Long time, no post, but that is about to be rectified. Tim and myself are just starting to build the base boards for a new layout that will incorporate all that has happened in the past, including Peak Hill.  So the "Old Peak Hill Layout" will be no longer. Instead, we are building a layout in the round that will incorporate Peak Hill, and other silos in it.  The layout will be known as "Strictly Silos", and as the name suggest, it will be strictly silos.
Strictly Silos the layout, incorporating Some of the more prominent silos.
As a modular layout, it will be built to be able to travel in a trailer and be bolted together at an exhibition. The modules are based on Trevor Hodges layout "Morpeth". The modules are built from 25 mm x 1.5 mm aluminium angle screwed to 90 mm x 19 mm pine drill with 50 mm holes, to lighten the weight and to also allow wiring to easily pass through the layout. The layout, will never be the same at any exhibition, and by building extra modules, and changing them, new silos and location can be placed into the layout,
Simply put, it is a group of dioramas with silos on them, depicting  NSW scenes (roughly).

3D drawing of the layout showing the method of construction.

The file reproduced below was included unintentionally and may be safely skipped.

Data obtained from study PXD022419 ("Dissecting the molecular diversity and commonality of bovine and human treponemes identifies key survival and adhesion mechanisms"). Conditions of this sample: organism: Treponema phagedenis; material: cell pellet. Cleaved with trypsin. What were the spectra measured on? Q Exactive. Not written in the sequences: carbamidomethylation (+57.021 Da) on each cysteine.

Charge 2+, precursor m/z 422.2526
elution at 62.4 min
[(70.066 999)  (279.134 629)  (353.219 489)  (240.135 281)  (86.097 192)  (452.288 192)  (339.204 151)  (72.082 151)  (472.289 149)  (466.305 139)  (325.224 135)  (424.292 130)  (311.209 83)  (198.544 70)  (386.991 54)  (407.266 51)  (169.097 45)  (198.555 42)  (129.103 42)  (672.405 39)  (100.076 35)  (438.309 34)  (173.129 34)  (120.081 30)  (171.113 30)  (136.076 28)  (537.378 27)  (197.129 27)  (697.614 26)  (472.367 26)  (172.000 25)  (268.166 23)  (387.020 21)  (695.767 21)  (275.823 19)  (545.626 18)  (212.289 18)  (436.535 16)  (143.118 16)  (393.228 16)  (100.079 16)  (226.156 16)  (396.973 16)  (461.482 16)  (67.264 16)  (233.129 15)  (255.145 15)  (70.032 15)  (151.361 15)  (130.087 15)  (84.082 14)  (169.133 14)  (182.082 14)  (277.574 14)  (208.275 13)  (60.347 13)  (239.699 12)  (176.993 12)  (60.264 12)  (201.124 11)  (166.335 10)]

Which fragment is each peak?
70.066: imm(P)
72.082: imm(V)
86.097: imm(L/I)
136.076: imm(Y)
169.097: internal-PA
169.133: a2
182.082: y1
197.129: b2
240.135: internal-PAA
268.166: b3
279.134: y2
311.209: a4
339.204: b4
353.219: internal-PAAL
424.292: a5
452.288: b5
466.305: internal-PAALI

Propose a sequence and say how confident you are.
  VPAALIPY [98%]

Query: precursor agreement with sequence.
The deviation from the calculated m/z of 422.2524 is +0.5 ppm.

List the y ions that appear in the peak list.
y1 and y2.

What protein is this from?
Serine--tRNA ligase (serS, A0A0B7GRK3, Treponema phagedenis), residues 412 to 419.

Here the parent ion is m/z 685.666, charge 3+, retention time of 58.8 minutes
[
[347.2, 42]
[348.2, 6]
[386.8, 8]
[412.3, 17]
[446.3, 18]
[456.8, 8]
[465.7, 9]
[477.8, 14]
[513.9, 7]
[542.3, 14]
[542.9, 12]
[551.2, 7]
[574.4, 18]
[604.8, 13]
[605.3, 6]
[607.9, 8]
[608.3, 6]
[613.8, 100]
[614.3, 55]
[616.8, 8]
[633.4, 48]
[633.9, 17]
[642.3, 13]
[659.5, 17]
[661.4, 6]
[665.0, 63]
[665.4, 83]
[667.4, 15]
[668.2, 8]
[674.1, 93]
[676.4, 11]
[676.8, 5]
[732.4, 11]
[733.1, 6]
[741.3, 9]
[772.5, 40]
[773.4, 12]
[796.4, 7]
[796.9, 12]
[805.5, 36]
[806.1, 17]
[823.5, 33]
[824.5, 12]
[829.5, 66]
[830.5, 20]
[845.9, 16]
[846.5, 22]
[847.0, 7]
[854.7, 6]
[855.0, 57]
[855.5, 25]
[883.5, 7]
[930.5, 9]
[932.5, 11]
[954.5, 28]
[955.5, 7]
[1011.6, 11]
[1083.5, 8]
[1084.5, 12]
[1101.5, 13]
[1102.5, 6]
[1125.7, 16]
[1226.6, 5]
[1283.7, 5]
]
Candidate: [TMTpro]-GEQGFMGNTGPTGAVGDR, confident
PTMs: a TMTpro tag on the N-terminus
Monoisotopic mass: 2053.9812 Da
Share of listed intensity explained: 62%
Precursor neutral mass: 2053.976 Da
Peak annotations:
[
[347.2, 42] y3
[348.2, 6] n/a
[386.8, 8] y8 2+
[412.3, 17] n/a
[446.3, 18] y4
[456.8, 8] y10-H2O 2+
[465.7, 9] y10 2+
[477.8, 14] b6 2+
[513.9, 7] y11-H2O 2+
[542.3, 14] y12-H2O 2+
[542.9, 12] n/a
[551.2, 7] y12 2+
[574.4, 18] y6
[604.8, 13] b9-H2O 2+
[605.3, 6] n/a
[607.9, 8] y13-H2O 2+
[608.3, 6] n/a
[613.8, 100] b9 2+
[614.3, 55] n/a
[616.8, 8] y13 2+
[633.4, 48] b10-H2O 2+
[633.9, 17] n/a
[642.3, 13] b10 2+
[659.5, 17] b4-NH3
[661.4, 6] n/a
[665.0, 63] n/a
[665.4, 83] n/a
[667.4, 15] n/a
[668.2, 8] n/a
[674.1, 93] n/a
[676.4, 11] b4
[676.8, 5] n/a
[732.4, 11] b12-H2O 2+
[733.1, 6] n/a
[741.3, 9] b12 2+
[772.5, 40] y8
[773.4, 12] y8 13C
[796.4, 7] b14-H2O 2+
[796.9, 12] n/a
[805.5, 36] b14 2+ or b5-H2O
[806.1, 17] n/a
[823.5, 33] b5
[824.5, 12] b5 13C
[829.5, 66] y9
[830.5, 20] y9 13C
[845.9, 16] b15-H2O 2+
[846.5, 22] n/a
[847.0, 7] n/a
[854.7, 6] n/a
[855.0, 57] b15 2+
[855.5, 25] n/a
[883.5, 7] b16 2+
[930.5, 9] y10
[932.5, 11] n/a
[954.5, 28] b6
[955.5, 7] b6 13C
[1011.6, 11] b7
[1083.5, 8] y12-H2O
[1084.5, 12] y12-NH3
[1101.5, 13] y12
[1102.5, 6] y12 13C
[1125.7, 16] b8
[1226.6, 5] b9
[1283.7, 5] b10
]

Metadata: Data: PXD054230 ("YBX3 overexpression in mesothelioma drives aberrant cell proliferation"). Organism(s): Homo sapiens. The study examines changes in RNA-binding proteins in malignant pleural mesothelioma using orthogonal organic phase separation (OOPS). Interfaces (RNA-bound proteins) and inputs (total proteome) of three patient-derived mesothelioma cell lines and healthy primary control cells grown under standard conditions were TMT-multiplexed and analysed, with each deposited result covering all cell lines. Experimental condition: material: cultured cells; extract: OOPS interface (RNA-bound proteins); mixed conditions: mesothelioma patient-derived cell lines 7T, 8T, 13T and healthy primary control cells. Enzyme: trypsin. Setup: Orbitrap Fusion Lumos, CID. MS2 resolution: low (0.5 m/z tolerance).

The layout height will be about 1250 mm about the floor, it will not be incorporating a curved backdrop, mainly due the height of the silos,  they are bloody huge, especially Merriwa and Molong. But a pelmet system will be built to include lighting.

The first module base has been built, and some decent photos will be soon posted. More information as it comes to hand.

The modules are extremely light weight and fairly rigid..

Monday, November 8, 2010

Photos of Trip Home

Hi Gang

Just a few photos of a couple of the silos that I came across on the return home for the New England

Attunga S027 ----- front view from road

Attunga S027 ---- from rail side showing small office next to scale

Attunga S027 ---- front view, uncluttered